Just days after the solicitation charge was filed against Bauman in the first week of October 1980, a Scouting executive with the Delmarva Council sent a letter and a packet of news clippings about the case to the organization's registration director, noting Bauman was on the council's "advisory board."
The letter noted Bauman had not renewed his registration with the Boy Scouts that year.
"He is not active and has no great interest in Scouting to my knowledge," wrote Ted Taylor, the Delmarva Council executive. "I will leave the matter of his future registration in your hands for appropriate action."
The organization's registration director, Paul Ernst, responded by asking Taylor to fill out a form on Bauman so the organization could "identify" him in the future.
"Also, any other information made available to you would be appreciated to support our action of placing this man on the Confidential File," Ernst wrote.
Bauman said Monday that he might have spoken as an elected official at a public ceremony honoring Eagle Scouts, or some similar event, but never had a close affiliation with the organization.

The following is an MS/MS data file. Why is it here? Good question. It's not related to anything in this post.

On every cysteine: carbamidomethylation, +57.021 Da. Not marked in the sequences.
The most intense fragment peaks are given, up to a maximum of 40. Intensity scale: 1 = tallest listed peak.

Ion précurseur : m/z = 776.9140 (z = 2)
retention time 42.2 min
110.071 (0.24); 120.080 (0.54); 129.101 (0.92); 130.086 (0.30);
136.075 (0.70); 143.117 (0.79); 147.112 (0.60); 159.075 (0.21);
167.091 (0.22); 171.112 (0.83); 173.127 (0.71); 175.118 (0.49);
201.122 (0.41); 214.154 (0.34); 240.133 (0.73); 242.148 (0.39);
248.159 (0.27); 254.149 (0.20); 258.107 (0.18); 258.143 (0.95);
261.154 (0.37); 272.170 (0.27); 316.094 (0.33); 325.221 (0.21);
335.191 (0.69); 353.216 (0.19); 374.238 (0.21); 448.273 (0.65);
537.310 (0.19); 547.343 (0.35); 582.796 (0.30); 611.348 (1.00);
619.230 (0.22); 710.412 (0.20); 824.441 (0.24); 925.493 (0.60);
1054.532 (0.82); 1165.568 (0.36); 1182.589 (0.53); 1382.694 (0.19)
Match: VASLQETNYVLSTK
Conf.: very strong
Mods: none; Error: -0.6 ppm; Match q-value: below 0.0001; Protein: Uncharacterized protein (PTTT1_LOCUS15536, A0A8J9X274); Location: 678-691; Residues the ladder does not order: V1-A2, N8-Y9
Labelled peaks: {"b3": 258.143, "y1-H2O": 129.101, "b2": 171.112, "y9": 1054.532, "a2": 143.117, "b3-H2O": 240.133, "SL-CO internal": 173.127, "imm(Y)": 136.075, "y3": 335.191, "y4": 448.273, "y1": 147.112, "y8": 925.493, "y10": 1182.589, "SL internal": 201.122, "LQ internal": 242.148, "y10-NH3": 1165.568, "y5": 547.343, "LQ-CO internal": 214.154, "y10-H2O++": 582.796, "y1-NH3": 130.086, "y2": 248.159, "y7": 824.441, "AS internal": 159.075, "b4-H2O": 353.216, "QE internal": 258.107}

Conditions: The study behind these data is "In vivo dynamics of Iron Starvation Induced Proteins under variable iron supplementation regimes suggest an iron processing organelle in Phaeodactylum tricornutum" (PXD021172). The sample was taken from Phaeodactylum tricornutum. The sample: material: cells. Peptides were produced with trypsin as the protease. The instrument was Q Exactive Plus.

"If I ever was a member of an advisory board, it had to have been some honorary thing that they put me on," he said. "I have no memory of ever serving on this council."
Bauman said he was "astounded" that a file had been created on him by the Boy Scouts but didn't fault the organization for "being overly careful" following the media coverage of the 1980 incident.
Bauman, a rising star of the Republican Party at the time, was campaigning for a fourth full term in Maryland's 1st District when an FBI investigation into the alleged solicitation of the boy in a Washington gay bar led the U.S. attorney's office there to charge Bauman with a single count of sexual solicitation for prostitution.
Bauman pleaded not guilty but agreed to disclose the circumstances of the case as part of the requirements of a diversion program for first-time offenders, through which he also completed a six-month alcoholism counseling program.
The charges were dropped after Bauman completed the program, but his political career never rebounded, though he attempted to run for office again in 1982. His 21-year marriage was subsequently annulled, and Bauman came out as gay and became an advocate for gay rights.
He had originally admitted to being an alcoholic and having "homosexual tendencies."
Once seen as a national spokesman for conservative causes, Bauman wrote a book, "The Gentleman from Maryland: The Conscience of a Gay Conservative," in 1986. More recently, he wrote "Where to Stash Your Cash: Tax Havens of the World."
He is a father and grandfather.
Bauman said he resented having "dirty laundry" from decades ago brought up again because of the Boy Scouts' "mess."
"I really am sorry that my name even appears in there," he said of the organization's files.
Baltimore Sun researcher Paul McCardell contributed to this article.